Comparisons between the eight MCRs strongly suggest that proximity to London 's global super-connectivity makes the South East England MCR distinct from others in the study. The co-presence of international service firms and labour in London generates a great volume and intensity of high quality interactions that is ‘spun out' to service Multi-National Companies (MNCs) outside it. Interview evidence (extracted from PAIN, 2005 and POTTS and PAIN, 2005) on the business links between London and the eight APS centres beyond it, sheds light on the implications of MCR emergence for South East England ‘core-periphery' relationships.
Interviews in the eight MCR ‘secondary' centres demonstrate the crucial importance of APS network links to London. The sector with the strongest apparent network connections is accountancy but very many linkages are far from obvious. For example a logistics industry expert explains that in this sector advanced service activity is embedded within network ‘overlays right through the South East', including retail networks, that would be impossible to discover or quantify (Lon/I/J). Of the firms interviewed outside London, 72% have network links with London through having an office presence in both locations (POTTS and PAIN, 2005, p. 6): Reading (67%), Cambridge (95%), Southampton (83%), Crawley-Gatwick (57%), Bournemouth-Poole (67%), St Albans (60%), Swindon (80%), Milton Keynes (30%) (percentages for individual urban centres are not statistically significant as sample size varies).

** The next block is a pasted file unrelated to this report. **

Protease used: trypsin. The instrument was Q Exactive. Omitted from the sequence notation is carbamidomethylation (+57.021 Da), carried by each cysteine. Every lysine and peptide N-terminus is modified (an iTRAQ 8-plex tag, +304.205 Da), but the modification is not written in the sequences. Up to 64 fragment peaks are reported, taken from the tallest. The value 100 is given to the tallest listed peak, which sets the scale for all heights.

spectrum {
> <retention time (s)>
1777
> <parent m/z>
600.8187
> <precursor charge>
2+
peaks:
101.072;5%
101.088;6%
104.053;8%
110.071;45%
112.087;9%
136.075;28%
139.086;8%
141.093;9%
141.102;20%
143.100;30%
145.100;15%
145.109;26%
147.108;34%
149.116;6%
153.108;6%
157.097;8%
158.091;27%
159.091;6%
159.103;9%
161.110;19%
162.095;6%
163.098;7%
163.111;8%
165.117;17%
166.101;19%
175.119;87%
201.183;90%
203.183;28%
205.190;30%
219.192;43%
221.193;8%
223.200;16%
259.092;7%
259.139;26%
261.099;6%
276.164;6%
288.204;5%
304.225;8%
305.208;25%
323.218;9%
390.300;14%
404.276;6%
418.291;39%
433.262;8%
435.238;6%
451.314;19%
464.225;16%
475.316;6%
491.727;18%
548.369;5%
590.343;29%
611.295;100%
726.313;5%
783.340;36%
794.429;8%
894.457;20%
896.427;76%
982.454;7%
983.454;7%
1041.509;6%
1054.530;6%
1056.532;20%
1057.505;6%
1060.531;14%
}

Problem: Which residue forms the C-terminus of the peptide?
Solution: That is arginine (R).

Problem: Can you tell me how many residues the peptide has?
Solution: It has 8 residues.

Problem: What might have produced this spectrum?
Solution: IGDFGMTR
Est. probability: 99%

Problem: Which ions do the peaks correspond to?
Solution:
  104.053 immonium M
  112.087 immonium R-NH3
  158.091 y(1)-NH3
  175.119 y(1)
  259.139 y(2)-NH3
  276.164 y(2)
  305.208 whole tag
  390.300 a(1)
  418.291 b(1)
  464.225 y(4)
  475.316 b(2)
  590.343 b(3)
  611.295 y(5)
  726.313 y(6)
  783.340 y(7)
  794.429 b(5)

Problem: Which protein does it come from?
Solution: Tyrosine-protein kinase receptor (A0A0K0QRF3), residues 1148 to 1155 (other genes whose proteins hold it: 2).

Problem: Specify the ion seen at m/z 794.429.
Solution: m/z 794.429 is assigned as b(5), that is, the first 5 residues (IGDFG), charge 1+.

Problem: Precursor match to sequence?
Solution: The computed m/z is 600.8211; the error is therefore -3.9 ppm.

Overall 62% of firms across the eight centres are part of international (European or global) networks; this applies to over two-thirds of firms in accountancy, banking/finance, logistics and management consultancy (ibid., p. 6). The organisation of regional services through non-hierarchical matrix management structures facilitates co-operative working practices, information sharing and knowledge transfer (Lon/MC/1A). Regional service strategies strike a balance between offering a local ‘full-service office' in MCR ‘natural markets' and locating ‘skill sets' in a few select offices where specialists can interact in proximity to the most frequent market users. Interaction between offices ensures that knowledge and skills are made available wherever they are needed, contributing to MCR functional linkages between South East England's APS centres.
All sectors are highly concentrated in London, with the exception of logistics which is organised on a different geographical basis from other sectors. Significantly, t he eight APS centres outside London similarly show no notable sectoral specialisation. Financial services are well represented in Bournemouth and logistics in Milton Keynes, Reading and Crawley are seen as important emerging service clusters for accountancy and law, Cambridge has a large representation of design and information technology (IT) firms. But a wide variety of other sectors is also represented in these centres and this has advantages for business and knowledge transfer. Interestingly, this finding is in contrast to the results for more morphologically polycentric MCRs, such as The Randstad and the RhineRuhr, which have a stronger sectoral specialisation between centres.